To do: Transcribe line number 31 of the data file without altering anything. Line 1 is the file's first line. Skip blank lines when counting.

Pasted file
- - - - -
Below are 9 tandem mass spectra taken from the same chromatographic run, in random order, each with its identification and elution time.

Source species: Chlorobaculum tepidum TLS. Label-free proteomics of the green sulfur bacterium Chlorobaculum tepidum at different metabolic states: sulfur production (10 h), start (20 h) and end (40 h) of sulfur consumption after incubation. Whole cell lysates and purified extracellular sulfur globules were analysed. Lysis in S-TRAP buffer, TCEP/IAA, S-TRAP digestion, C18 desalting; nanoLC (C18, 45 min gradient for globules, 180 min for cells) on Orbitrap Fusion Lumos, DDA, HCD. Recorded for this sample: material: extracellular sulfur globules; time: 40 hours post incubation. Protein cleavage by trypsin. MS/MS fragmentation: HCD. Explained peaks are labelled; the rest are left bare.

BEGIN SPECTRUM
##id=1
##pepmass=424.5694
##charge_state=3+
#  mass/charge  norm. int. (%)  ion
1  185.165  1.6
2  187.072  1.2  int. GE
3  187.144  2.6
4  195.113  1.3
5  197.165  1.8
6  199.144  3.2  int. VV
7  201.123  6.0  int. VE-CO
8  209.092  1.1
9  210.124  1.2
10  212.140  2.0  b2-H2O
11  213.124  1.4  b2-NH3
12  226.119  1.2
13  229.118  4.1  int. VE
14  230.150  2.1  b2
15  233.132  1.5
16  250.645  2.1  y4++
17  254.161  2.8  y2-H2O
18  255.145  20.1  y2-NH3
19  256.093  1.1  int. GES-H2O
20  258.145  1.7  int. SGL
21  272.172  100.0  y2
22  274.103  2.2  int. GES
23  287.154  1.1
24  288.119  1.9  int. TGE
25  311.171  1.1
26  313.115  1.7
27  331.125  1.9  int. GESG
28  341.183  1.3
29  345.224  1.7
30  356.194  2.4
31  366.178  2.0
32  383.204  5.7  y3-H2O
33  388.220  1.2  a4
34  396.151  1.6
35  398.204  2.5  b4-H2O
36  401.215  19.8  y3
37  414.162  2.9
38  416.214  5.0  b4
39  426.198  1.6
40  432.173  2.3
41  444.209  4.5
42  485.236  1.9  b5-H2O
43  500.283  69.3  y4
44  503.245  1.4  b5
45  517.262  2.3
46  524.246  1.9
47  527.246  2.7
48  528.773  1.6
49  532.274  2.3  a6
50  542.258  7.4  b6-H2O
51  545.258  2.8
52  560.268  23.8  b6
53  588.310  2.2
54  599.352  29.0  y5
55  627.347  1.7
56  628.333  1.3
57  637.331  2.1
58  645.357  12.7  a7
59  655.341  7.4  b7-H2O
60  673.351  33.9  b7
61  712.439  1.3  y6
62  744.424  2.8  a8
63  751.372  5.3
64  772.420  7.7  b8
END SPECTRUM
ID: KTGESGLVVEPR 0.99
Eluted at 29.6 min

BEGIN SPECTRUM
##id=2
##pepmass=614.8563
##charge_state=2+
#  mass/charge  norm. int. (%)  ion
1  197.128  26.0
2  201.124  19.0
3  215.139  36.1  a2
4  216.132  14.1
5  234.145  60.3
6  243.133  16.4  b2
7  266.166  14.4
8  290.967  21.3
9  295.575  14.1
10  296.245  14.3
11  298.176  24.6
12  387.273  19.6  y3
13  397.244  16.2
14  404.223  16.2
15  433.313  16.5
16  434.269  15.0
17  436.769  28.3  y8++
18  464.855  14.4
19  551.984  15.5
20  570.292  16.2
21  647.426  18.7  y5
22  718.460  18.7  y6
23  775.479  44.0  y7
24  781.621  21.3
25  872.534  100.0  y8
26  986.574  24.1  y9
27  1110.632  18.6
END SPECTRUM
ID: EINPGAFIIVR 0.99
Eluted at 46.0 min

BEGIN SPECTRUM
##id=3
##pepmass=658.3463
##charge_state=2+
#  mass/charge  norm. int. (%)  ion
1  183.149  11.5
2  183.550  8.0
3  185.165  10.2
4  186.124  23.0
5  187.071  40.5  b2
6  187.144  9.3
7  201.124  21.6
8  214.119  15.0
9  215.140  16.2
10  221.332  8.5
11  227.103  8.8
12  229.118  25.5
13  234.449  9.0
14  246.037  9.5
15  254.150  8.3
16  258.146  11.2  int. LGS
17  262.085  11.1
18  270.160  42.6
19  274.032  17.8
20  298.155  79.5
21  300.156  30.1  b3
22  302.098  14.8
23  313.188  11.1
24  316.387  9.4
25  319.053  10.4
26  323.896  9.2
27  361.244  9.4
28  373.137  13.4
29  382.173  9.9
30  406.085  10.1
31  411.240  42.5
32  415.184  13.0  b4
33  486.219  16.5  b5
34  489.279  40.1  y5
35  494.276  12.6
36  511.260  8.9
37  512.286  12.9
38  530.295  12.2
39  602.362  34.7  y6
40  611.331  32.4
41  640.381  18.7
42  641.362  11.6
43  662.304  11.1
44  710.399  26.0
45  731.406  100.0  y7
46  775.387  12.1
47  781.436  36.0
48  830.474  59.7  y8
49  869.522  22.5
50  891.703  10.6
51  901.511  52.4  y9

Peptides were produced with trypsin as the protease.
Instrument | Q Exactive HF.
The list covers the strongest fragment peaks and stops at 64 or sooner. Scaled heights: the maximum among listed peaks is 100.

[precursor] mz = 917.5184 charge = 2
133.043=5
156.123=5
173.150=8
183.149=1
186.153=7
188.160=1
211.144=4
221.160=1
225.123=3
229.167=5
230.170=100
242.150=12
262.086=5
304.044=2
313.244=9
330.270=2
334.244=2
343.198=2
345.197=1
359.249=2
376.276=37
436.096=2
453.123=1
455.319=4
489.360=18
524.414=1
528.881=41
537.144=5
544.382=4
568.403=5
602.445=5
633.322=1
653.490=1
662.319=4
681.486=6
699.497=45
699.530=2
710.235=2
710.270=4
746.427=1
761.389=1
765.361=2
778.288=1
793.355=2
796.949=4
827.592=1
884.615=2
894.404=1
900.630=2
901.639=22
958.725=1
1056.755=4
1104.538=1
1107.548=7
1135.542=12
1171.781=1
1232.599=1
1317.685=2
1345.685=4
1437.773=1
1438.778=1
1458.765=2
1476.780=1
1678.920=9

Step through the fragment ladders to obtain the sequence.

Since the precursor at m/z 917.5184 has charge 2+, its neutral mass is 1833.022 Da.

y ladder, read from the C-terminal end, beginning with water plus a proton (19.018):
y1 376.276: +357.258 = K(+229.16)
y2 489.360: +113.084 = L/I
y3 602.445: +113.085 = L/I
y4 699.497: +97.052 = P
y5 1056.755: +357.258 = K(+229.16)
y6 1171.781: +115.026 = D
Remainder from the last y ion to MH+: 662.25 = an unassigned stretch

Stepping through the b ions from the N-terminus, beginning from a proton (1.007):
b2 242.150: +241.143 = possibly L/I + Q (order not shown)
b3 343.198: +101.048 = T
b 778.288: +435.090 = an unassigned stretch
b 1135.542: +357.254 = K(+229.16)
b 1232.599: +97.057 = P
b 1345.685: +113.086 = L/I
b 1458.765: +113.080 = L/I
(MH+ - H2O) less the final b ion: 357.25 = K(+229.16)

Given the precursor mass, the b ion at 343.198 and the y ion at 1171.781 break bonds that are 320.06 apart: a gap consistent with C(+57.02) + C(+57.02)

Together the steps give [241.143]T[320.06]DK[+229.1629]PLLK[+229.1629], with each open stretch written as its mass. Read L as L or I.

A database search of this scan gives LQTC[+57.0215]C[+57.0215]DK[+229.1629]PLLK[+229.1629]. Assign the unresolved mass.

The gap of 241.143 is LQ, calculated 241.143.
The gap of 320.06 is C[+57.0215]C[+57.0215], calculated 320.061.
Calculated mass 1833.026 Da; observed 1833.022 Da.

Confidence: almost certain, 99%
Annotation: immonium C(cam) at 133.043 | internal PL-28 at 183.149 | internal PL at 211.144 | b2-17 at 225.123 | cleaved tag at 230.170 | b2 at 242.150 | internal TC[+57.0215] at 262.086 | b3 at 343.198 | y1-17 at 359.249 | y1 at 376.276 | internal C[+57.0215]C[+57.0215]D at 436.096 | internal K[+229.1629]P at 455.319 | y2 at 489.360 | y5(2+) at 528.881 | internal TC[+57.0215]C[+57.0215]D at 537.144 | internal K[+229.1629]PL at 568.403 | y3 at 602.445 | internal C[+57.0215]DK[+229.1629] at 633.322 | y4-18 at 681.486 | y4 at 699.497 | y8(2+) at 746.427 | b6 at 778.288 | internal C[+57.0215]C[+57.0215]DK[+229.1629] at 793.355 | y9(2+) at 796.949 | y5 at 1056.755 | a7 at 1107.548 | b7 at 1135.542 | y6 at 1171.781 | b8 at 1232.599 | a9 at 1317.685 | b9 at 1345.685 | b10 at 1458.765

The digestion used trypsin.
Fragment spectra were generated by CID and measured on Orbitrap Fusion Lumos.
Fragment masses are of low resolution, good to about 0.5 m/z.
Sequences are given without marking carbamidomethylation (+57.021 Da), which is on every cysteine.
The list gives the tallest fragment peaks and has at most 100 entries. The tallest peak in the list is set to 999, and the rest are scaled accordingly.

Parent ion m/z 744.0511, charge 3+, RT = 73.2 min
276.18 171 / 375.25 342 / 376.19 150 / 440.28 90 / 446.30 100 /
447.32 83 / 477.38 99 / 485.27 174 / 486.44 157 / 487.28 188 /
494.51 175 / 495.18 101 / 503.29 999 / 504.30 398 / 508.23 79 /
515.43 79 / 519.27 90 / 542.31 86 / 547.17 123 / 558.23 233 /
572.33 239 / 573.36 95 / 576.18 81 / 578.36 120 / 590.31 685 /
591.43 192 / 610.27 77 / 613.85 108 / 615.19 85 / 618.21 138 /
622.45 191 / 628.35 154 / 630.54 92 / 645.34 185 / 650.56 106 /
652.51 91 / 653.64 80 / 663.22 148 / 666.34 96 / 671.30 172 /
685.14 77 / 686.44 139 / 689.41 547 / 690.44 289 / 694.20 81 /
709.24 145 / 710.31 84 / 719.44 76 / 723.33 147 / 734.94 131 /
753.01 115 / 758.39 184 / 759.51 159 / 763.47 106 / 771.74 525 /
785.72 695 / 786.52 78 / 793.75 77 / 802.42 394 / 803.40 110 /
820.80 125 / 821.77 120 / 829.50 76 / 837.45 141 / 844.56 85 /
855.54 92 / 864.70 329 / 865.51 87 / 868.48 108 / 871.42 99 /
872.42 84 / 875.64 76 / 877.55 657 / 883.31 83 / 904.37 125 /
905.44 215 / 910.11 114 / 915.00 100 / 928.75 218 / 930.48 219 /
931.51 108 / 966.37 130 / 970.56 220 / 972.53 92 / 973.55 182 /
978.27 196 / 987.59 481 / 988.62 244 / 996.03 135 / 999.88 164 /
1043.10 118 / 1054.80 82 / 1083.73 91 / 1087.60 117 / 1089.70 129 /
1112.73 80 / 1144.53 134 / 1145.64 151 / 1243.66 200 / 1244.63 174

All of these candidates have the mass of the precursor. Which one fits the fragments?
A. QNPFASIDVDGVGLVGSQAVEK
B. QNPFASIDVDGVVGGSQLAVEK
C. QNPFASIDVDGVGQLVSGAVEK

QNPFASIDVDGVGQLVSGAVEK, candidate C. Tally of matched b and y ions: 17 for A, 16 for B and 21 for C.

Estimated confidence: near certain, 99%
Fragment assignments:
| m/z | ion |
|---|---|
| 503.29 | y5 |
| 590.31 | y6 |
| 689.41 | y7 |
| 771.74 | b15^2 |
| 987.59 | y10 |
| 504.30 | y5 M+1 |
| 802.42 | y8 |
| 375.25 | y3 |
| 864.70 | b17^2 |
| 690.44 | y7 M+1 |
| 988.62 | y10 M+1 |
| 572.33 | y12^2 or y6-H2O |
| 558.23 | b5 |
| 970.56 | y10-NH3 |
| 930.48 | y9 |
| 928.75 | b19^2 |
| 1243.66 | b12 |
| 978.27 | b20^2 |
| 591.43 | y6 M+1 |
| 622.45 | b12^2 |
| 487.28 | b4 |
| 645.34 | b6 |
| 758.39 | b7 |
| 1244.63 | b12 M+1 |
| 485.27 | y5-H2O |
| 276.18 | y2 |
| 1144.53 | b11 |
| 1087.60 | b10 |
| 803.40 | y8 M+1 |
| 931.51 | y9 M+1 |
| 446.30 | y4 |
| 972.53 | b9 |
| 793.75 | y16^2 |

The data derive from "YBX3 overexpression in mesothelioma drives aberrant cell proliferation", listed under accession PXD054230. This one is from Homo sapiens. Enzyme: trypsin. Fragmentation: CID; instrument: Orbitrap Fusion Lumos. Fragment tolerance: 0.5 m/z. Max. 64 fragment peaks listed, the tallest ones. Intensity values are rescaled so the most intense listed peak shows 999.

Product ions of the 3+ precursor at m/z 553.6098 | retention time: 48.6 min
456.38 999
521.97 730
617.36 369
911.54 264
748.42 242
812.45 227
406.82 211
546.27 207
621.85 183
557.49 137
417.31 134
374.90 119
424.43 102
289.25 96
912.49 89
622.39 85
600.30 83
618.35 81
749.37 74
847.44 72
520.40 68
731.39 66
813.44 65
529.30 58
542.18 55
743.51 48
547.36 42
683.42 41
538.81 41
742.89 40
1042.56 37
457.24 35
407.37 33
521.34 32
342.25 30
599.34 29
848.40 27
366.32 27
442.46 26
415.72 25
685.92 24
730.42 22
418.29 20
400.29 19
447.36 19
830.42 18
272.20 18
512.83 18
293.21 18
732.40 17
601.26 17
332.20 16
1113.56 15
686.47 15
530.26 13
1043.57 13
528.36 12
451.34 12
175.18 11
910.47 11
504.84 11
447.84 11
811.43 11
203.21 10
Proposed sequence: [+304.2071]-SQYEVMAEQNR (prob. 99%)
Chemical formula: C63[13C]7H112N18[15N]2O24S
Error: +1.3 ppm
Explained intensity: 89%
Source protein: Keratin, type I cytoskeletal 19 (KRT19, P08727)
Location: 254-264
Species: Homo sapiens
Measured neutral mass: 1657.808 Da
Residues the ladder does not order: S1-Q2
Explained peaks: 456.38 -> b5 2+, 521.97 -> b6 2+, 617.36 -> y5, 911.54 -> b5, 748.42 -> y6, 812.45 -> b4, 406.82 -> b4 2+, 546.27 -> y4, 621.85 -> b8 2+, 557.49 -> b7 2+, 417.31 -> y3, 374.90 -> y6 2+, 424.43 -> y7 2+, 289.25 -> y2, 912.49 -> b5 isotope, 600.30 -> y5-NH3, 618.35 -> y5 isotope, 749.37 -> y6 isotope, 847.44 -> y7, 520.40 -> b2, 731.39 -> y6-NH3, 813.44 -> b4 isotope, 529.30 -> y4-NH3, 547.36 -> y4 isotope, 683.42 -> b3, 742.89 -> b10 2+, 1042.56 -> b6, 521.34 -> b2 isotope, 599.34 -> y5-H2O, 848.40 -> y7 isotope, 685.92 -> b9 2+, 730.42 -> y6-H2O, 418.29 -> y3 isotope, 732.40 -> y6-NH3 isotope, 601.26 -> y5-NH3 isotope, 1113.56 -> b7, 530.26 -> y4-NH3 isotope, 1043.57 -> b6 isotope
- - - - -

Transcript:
24  288.119  1.9  int. TGE